Out of university, I came to Downpatrick and Richard (Lyttle, Downpatrick Racecourse Manager) was great. He is so enthusiastic and his attention to detail is second to none. The energy that this man has is completely unparalleled. I helped out on race days and helped out in the office. In the meantime, I was working sales days in Fairyhouse and I loved rostrum spotting, watching bids. It was a great buzz and great craic. Out of the sales days, a full-time job came about in Tattersalls Newmarket in the bloodstock office. Newmarket was very different to home and I'm really glad I did it, but I don't think I was ever going to settle down in Newmarket.
Ruth pictured with Nicola Fitzgerald and Judith Ryan
I came back to Downpatrick after maybe 18 months in Newmarket, got engaged, married and two kids. Richard and I are very friendly and I would always have kept in touch. In 2016, it was back to helping out and that led on to becoming assistant manager at Downpatrick. We are a very small team - it is basically Richard and myself and a lady that is in a couple of days a week to do the books. We were lucky enough as a small track to have Honeysuckle here in the summer, it was kind of Peter Molony and Kenny Alexander to bring her to a small track like Downpatrick and we really appreciated it. The crowd loved her and I had a delighted sponsor when I was able to send him a picture of Honeysuckle standing in front of his advertising board in our parade ring!
We are on the run-up to the Ulster National (on Sunday 2nd April) and are very busy from March through to the final race meeting of the year in October, it is all systems go and we have casual help in. It is a wide and varied job - sales, marketing, owners, sponsors and race-day staff. You could even find me driving a tractor. Fintan Ward, our groundsman, does an absolutely phenomenal job. Now it doesn't happen very often, but he could ask me to give him an hour!
We were absolutely thrilled to win the Racecourse Award at the Irish Thoroughbred Industry Employee Awards in October. It was so good of Godolphin to sponsor it. The racecourse had a table there and we had a great night out. On the back of it, we got a lovely award and Godolphin kindly gave us some money, so we are upgrading our grooms canteen. The painters and decorators are just finishing in there at the minute. We have extended the canteen to have a lounge and there's a window overlooking the enclosure. We are looking forward to getting that up and going on Ulster National day and hopefully it will be well received. During the winter we enjoy the chance to upgrade facilities and tidy things up. We've had the builders in and we are extending our winning connections box. We are upgrading our baby changing and feeding facilities. Hopefully when the gates open, people will see the differences.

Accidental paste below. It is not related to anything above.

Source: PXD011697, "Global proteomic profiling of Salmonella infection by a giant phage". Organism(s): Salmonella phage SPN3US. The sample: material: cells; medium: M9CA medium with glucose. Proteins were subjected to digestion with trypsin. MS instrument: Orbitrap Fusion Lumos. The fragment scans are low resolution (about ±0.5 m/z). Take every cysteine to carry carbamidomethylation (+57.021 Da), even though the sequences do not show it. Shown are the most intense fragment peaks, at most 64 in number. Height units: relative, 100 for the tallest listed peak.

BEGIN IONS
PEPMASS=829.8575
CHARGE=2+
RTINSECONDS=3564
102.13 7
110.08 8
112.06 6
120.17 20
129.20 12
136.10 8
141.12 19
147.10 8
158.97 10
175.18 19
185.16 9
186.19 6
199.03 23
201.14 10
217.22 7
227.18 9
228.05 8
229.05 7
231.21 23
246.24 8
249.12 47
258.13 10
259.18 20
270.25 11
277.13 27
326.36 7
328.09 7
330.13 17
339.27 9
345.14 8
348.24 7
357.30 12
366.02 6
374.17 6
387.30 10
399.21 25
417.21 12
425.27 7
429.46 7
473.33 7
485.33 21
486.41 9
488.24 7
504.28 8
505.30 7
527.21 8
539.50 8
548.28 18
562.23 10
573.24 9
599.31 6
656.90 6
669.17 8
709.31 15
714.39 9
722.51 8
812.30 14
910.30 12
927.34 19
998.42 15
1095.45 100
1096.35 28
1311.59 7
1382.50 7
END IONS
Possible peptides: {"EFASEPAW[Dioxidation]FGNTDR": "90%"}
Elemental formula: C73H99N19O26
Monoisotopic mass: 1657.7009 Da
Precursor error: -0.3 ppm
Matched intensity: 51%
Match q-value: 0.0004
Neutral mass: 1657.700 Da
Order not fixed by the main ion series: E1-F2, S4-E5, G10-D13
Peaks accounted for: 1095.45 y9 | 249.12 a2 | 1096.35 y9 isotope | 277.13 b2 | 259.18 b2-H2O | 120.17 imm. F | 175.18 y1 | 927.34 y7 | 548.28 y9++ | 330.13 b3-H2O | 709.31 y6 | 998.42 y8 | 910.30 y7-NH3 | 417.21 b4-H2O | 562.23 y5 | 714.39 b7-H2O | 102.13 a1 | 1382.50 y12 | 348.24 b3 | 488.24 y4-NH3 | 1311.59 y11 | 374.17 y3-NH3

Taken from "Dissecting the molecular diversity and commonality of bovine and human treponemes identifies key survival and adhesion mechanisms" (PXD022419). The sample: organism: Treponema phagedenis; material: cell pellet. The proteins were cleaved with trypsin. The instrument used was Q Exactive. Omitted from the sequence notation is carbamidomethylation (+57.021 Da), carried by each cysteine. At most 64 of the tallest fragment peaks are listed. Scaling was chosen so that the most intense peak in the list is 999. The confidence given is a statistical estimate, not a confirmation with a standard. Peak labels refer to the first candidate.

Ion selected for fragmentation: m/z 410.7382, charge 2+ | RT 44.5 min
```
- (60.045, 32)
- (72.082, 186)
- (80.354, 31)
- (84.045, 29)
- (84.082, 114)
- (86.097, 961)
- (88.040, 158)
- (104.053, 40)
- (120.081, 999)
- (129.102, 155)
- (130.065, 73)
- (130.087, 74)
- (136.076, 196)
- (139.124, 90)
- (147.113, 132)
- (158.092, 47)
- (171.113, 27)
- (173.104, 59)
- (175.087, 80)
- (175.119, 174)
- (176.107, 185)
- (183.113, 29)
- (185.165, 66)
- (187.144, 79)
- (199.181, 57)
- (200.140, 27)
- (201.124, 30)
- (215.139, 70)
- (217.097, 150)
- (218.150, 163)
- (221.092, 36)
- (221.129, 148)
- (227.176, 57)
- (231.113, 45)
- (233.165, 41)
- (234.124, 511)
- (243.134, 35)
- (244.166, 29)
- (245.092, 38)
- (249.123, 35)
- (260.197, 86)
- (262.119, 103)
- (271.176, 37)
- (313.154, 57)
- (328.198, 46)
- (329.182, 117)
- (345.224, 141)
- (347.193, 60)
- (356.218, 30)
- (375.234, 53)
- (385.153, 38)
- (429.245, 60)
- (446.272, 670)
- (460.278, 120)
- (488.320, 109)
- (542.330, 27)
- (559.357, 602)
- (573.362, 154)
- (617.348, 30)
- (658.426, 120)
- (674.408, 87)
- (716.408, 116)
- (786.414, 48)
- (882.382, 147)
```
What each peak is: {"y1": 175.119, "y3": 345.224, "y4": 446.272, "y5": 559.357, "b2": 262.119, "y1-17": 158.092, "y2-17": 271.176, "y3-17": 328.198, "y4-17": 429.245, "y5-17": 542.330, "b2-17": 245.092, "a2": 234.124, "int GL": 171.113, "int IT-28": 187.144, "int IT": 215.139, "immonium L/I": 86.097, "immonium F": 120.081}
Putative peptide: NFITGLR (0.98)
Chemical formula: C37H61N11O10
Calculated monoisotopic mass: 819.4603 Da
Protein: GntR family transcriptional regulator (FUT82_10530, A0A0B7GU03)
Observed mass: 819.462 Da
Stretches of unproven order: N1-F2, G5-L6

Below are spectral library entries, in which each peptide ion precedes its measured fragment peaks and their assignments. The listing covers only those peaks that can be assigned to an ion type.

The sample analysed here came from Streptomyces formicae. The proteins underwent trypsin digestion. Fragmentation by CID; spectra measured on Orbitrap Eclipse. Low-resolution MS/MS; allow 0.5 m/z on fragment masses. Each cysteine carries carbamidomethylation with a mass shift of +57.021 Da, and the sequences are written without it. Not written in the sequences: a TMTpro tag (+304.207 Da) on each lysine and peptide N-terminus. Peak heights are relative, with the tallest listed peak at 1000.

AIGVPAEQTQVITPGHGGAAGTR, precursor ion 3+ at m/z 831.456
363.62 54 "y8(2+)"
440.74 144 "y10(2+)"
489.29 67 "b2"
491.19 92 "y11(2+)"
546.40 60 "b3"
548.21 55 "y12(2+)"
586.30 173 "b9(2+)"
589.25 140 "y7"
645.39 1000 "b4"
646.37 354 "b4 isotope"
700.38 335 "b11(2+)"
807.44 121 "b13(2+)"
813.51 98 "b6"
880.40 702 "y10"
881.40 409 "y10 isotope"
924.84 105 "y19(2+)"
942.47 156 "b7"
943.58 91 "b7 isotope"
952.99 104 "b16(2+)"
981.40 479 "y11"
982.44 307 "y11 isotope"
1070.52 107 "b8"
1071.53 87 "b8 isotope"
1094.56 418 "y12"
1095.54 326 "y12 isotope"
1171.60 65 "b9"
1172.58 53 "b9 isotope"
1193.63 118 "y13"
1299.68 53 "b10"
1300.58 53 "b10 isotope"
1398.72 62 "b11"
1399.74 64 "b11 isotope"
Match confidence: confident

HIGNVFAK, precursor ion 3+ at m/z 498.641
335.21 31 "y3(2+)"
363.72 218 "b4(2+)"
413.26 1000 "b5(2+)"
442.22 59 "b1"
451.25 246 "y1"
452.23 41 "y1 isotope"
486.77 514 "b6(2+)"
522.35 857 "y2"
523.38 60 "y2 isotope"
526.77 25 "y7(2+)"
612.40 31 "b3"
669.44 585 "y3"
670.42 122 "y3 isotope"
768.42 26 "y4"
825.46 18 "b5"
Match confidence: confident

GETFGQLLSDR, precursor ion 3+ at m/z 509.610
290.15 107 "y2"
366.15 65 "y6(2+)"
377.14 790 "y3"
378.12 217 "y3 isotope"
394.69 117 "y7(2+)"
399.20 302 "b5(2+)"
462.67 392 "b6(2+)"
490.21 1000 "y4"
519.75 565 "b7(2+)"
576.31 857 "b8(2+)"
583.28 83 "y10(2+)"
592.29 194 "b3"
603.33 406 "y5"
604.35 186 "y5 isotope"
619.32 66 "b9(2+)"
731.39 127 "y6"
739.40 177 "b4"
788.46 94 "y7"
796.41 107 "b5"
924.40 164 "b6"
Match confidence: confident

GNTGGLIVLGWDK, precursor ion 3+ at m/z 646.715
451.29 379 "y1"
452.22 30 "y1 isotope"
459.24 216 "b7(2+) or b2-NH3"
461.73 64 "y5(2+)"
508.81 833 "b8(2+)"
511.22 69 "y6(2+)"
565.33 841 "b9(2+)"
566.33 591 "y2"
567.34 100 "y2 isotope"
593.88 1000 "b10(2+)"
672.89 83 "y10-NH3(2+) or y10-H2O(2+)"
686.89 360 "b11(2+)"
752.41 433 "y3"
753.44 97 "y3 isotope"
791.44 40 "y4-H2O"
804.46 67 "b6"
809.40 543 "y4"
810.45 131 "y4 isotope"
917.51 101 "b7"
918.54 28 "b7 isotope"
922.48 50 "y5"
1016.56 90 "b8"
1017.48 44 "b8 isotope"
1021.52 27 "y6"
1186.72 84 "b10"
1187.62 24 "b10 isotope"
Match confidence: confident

Randox sponsor the Ulster National and the Grand National in Aintree and they are very good to us. Courtesy of Randox, anybody who books a ticket online for the Ulster National, before the 25th March, will be entered into a draw for a pair of general admission tickets to the Aintree Grand National. All the Ulster National hospitality is sold out since early February which is great, but there is an early-bird offer and punters packages are still available as well. I think people have the perception that racing is expensive, but it doesn't have to be with the punters package.
We came through a horrible time with Covid-19 and all that racing behind closed doors. Everybody within the industry did such a wonderful job to keep the wheels turning. From our point of view, it was quite easy to put a race day on behind closed doors, but it was soul destroying. Rachael Blackmore came back after all her success and she rode a winner here and, in normal times, our crowd would have been roaring. The Ulster National last year when we had crowds back was absolutely great to see.
I think the industry is fantastic - the likes of Liam Burke's winner (at 66 in a bumper at Limerick last weekend), Michael O'Sullivan's double at Cheltenham and Hewick's story whatever way it works out today in the Gold Cup. I feel so lucky to be in the industry.